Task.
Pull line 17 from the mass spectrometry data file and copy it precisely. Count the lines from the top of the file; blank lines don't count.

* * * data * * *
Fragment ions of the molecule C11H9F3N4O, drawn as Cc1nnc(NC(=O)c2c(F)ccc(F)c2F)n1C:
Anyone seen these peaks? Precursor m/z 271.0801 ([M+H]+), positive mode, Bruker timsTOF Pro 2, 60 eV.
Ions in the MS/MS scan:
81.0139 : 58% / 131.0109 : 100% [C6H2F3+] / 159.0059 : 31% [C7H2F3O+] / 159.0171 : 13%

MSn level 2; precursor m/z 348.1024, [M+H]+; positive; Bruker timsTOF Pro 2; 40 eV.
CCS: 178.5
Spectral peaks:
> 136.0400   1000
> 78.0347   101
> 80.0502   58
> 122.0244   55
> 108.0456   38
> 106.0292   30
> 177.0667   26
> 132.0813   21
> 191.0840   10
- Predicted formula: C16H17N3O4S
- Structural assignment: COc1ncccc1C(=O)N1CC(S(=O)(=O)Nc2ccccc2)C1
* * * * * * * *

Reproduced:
- Predicted formula: C16H17N3O4S